Article last updated: November 2019 by Oskar Faarkrog, ISSA Certified Trainer
There’s not one diet that will work for everyone however, based on the +300 people I’ve trained, I can say that on average all the vegans and vegetarian have by far the worst body composition, testosterone production and digestive health.
It’s not even a comparison to those who follow a more balanced diet plan.
To their credit though, they may have better cholesterol levels than meat eaters so there can be a trade-off when choosing the right diet plan for you.
In my experience, the best type of diet considers both your genetic predispositions (e.g. cancer, high cholesterol, high blood pressure, diabetes), while having both healthy sources of animal and plant products.
Our body was not designed to continuously eat one type of food all day long from waking until bed time.
I believe this creates an imbalance in the body over the long-term.
This is why we see a lot of meat based keto gurus who have cardiovascular disease in early age, a good example being Charles Poliquin who unfortunately passed away at age 52 from heart disease.
There’s also my own example of consuming a big amount of red meat, eggs and coconut oil to boost my testosterone production, then getting a lung blood clot at age 26.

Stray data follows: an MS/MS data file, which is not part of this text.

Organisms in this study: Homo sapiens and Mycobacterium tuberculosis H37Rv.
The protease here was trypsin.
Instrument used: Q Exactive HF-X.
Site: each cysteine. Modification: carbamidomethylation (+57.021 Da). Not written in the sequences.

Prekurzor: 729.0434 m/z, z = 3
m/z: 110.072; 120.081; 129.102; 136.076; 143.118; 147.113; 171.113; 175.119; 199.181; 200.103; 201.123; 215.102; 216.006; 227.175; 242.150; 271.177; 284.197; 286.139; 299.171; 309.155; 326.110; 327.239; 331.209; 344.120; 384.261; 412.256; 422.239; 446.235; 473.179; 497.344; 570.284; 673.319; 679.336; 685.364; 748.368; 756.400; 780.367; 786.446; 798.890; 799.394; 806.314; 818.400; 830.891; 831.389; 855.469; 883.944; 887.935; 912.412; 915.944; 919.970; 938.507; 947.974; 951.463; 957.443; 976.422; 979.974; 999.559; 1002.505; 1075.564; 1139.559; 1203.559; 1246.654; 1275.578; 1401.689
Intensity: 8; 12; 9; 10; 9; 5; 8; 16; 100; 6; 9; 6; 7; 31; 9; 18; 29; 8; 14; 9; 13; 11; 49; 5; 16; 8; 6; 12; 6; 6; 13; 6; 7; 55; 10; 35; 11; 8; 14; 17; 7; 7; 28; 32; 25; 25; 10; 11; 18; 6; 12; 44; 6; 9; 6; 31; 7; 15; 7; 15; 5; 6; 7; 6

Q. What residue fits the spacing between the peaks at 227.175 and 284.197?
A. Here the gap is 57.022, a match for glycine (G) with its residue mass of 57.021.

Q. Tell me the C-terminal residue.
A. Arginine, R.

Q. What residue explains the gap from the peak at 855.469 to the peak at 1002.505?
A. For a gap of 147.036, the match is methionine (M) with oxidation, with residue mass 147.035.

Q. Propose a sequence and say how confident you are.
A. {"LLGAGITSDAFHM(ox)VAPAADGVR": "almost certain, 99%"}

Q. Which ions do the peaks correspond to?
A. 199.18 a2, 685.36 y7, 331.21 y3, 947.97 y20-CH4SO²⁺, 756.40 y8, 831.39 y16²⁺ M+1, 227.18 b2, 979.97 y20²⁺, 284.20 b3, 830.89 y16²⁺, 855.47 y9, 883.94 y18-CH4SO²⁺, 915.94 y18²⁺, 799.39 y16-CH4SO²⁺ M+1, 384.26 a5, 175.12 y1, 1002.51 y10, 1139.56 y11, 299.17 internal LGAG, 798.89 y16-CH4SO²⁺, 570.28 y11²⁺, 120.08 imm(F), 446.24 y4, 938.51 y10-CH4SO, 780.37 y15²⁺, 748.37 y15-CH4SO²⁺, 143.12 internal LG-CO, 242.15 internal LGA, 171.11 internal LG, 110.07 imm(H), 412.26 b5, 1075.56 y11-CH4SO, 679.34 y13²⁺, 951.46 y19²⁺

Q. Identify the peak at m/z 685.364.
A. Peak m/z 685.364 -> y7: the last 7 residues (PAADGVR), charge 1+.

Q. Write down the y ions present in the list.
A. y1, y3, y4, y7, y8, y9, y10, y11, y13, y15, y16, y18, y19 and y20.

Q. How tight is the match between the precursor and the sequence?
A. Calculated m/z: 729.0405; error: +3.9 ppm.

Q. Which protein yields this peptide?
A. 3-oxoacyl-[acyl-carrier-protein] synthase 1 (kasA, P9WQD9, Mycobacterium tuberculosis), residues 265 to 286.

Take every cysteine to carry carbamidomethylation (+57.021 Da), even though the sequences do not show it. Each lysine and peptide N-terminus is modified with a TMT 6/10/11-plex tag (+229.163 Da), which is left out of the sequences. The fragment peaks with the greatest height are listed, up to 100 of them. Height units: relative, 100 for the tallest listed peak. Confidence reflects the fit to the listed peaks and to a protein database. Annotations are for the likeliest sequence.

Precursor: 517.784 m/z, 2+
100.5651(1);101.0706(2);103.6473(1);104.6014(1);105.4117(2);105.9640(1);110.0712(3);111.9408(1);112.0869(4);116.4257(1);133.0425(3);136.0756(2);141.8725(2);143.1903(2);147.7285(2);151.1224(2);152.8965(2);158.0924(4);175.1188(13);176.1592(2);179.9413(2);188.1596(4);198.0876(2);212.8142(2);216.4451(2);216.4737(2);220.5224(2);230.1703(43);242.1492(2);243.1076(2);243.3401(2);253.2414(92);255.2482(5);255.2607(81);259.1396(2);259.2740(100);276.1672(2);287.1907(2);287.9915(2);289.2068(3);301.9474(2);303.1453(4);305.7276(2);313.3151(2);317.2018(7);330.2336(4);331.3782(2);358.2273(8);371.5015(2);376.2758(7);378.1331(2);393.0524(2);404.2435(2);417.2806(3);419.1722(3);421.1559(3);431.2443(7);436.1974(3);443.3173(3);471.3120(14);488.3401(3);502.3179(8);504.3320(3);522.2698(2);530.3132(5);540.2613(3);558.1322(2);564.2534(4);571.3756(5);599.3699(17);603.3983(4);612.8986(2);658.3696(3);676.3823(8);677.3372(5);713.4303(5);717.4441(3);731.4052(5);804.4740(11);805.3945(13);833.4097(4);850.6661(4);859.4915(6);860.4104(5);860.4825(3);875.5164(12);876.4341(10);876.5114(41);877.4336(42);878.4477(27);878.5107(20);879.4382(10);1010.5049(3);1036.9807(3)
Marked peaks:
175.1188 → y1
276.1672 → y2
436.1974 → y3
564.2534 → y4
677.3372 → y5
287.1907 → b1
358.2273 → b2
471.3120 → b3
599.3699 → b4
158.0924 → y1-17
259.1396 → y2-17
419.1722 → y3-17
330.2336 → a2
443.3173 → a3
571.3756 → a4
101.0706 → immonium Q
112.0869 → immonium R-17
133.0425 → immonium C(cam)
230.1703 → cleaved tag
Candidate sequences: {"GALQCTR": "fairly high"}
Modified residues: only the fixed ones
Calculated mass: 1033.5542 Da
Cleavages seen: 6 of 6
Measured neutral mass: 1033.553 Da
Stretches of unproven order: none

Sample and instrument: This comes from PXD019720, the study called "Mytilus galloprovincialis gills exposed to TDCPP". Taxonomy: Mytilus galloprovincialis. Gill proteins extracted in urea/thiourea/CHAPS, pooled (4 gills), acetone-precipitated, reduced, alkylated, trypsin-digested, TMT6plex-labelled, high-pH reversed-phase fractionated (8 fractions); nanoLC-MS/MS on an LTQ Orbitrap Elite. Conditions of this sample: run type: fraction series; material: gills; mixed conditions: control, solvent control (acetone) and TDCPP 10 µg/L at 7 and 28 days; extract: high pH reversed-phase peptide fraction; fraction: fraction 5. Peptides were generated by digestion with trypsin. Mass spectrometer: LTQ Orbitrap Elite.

Both Charles Poliquin and I had genetic problems that were the main causes of our illnesses.
Charles Poliquin had a genetic predisposition to heart disease (his father passed away in early age from heart disease too) and I have a protein S deficiency which is a blood disorder that predisposes you to blood clots.
With that said, I don’t believe that eating a diet high in meat helped both of us when we have these genetic predispositions.
On the other hand, there’s an endless amount of former vegans and vegetarians who have gone on YouTube and explained how they felt good at first on a vegan or vegetarian diet, but over the long-term it wrecked their health.
Common problems they experience are mental and digestive problems.
Inability to focus, depression, anxiety, constipation, bloating, gassiness and abdominal pain.
Therefore, there are always 2 sides to the coin and going one of the extreme diets that are out there is rolling the dice with your health.
Overall, I’m not trying to advocate an all meat diet as an opposition to the vegan or vegetarian diet. I don’t believe in extremes when it comes to diet.
I don’t recommend anyone does a full vegan diet, an all meat diet or a diet that has 0 carbs.
Instead, I recommend that you combine healthy animal sources with healthy plan sources to prevent imbalances in the body long-term.
In my experience (and from everything I have read), the safest diet is a fish based keto diet that consists mostly of fish, nuts, avocados, olive oil and small amounts of easily digestible carbs such as white rice and potatoes to fuel your training.
This is a good base line diet for nearly everyone to follow.
The topic of this post however is about gut issues that vegans and vegetarians experience after eating a diet that has excessive amounts of carbs, sugar and fiber for prolonged periods of time while lacking animal products.